Airbag recall drags
There are around 1.4 million cars on Australia roads with an airbag that, in some cases, has a 50 per cent chance of firing shrapnel.
Faulty airbags made by Japanese firm Takata have been linked to at least 18 deaths and 180 injuries worldwide, including in Australia, after being fitted to cars made by Honda, Toyota, BMW, Mitsubishi, Subaru, Lexus, Jeep, Nissan, Chrysler and Dodge between 1999 and 2016.
The airbags inflate by firing off canisters full of explosive ammonium nitrate pellets, but these turn volatile over time. When defective units deploy, it causes the ammonium nitrate to burn aggressively, bursting its metal canister and sending chunks of shrapnel through the fabric of the airbag.
Police reports and court documents describe the exploding airbags sending “metal shards, shrapnel and/or foreign material” into occupants’ eyes, face, neck and chest.
A report by the US National Highway Traffic Safety Administration (NHTSA) in June last year covered tests of 245,000 airbags by the safety body, which found 660 had ruptured.
If that rate of failure is applied to 1.44 million cars in Australia yet to be recalled, the number of defective deployments would be 3889.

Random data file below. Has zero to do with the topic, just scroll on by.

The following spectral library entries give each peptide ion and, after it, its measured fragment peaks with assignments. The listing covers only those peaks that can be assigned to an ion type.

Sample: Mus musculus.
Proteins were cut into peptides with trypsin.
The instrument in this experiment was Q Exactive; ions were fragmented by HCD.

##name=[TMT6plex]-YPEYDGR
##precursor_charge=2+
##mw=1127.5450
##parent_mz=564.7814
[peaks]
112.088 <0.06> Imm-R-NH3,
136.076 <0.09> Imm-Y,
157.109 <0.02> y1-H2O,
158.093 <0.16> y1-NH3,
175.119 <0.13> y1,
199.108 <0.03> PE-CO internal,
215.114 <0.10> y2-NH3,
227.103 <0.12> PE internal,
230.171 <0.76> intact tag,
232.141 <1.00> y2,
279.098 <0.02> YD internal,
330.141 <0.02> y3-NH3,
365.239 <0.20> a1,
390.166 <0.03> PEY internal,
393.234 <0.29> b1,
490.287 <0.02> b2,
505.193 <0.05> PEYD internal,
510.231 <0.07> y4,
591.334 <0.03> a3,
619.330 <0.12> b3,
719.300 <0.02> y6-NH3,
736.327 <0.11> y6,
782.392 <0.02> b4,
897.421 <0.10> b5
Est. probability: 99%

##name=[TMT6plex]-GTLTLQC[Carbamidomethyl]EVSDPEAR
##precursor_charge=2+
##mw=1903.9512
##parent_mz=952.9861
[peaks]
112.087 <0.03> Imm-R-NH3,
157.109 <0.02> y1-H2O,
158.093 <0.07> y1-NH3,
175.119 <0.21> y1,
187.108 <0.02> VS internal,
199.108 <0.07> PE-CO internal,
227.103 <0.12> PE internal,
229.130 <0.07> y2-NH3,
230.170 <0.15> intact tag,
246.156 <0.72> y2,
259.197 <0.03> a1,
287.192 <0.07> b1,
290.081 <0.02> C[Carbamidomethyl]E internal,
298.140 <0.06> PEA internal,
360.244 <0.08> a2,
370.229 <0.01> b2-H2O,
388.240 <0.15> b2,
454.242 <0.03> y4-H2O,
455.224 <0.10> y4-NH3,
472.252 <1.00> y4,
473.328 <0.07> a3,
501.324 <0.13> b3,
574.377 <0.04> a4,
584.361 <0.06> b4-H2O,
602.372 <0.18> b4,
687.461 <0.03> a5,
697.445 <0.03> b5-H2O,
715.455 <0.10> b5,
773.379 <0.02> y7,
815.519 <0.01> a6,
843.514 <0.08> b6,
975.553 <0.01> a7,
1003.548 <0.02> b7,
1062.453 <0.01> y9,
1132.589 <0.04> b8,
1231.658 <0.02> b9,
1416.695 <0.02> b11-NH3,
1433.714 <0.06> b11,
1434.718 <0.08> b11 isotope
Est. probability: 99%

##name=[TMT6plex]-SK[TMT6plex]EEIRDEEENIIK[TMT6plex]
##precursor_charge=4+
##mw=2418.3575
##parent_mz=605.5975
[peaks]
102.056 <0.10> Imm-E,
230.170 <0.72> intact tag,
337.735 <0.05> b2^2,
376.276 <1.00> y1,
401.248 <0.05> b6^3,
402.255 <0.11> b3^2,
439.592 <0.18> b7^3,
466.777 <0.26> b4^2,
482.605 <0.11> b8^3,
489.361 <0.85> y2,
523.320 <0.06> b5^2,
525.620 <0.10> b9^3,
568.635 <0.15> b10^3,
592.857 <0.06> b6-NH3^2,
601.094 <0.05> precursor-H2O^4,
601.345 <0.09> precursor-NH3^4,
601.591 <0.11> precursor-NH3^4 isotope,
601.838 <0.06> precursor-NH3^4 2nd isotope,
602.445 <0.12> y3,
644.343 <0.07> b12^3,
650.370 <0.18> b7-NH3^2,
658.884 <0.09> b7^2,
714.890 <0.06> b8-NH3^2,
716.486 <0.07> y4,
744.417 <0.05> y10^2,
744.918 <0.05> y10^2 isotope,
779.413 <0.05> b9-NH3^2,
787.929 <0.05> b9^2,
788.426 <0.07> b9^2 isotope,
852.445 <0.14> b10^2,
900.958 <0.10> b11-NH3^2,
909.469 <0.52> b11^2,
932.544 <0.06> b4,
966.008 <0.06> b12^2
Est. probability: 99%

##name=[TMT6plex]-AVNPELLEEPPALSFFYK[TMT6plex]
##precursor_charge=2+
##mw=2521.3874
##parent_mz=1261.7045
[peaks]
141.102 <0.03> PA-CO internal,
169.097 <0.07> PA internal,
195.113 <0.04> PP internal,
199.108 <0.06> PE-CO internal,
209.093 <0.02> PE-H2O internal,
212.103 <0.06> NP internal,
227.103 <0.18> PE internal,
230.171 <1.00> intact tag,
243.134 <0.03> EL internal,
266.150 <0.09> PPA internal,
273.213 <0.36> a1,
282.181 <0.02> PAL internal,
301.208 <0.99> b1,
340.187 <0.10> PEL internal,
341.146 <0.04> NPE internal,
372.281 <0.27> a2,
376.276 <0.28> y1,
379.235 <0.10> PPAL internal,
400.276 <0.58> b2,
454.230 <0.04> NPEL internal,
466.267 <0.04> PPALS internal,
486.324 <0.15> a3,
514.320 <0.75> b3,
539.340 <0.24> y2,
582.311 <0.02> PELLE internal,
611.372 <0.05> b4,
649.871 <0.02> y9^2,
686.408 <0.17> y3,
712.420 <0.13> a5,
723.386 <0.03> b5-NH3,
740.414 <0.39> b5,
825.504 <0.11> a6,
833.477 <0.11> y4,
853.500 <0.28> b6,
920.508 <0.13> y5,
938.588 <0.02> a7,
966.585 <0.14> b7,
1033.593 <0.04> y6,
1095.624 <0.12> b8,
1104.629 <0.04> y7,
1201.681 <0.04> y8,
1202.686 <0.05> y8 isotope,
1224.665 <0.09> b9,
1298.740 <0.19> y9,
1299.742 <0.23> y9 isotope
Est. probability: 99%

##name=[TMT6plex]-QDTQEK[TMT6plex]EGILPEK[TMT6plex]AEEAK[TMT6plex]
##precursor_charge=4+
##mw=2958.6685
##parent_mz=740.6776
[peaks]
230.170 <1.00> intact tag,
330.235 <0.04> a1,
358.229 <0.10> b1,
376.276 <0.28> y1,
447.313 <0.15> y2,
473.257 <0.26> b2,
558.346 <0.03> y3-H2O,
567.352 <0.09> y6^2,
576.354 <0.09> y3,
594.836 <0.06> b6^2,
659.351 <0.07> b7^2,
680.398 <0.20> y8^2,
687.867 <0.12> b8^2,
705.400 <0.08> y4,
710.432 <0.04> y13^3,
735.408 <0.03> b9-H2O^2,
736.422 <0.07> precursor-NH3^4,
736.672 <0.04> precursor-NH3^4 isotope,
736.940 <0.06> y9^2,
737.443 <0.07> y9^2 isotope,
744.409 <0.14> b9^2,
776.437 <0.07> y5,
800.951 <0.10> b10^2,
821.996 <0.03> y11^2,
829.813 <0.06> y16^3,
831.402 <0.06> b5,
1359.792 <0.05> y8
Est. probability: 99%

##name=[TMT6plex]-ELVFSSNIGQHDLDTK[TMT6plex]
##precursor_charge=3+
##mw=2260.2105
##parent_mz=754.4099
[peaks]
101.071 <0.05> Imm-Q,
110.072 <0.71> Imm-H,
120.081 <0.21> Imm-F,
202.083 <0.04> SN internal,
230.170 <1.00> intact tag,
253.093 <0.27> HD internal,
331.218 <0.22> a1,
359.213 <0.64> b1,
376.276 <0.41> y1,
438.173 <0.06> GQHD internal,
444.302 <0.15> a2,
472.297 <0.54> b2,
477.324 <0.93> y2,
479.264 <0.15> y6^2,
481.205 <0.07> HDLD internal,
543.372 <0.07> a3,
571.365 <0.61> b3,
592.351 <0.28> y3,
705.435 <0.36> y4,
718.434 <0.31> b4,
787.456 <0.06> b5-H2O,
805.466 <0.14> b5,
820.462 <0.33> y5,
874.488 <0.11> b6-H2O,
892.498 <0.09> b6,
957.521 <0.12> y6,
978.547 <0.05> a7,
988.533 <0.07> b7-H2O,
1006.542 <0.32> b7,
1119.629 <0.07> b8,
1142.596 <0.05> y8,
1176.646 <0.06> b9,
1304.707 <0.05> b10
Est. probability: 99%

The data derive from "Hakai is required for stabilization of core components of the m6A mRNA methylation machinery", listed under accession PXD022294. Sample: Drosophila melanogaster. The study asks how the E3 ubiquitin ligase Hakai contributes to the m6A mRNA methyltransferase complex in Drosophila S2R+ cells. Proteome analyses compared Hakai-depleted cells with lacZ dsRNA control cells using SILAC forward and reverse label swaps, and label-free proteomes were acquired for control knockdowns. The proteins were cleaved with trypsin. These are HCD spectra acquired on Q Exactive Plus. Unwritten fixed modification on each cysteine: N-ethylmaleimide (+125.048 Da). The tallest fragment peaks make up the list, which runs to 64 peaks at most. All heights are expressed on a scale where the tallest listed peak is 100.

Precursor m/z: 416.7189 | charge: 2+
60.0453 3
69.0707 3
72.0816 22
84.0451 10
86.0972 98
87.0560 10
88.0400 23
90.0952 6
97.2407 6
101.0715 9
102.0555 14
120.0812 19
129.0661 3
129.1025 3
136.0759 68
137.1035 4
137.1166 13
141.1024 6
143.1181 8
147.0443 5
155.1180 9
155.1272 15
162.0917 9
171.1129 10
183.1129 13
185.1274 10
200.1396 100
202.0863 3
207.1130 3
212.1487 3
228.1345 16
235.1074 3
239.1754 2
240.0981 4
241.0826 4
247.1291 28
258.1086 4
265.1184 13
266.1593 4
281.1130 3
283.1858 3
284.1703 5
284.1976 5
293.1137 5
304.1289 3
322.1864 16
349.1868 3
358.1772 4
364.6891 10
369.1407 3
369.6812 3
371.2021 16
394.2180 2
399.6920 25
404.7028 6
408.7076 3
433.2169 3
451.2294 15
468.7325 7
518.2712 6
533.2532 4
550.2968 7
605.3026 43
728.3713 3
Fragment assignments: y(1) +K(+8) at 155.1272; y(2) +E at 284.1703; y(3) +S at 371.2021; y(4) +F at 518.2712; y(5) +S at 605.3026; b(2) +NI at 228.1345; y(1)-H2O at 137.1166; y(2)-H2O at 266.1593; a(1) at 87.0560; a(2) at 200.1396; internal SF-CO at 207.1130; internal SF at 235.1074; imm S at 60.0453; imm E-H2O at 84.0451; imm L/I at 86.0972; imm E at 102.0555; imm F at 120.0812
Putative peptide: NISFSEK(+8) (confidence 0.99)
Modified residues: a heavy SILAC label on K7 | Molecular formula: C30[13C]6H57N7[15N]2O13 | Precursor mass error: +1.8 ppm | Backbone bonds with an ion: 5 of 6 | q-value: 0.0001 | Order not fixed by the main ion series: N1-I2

A recall was initiated in Australia in 2009, but investigations by consumer group CHOICE have found less than a third of the affected cars in Australia have had their airbags replaced as of April 2017.
Manufacturing, distributing and installing a hundred million replacement airbags takes so long that many car owners are being told to wait months for replacement parts to become available.
The Department of Infrastructure and Regional Development, which is overseeing the Australian recall, has issued a statement saying: “The Department is satisfied that the action being taken by manufacturers to replace airbags addresses the current identified risk”.
The Australian Competition and Consumer Commission (ACCC) says people should not expect much.
“Where a manufacturer or its Australian representative has issued a recall for affected vehicles and is replacing the airbags, it is unlikely that the law would provide for remedies beyond what is already being offered,” it said.
Takata says the recall could be complete by 2020.
The ACCC has updated its guidance on the recall, and announced an investigation into the delay.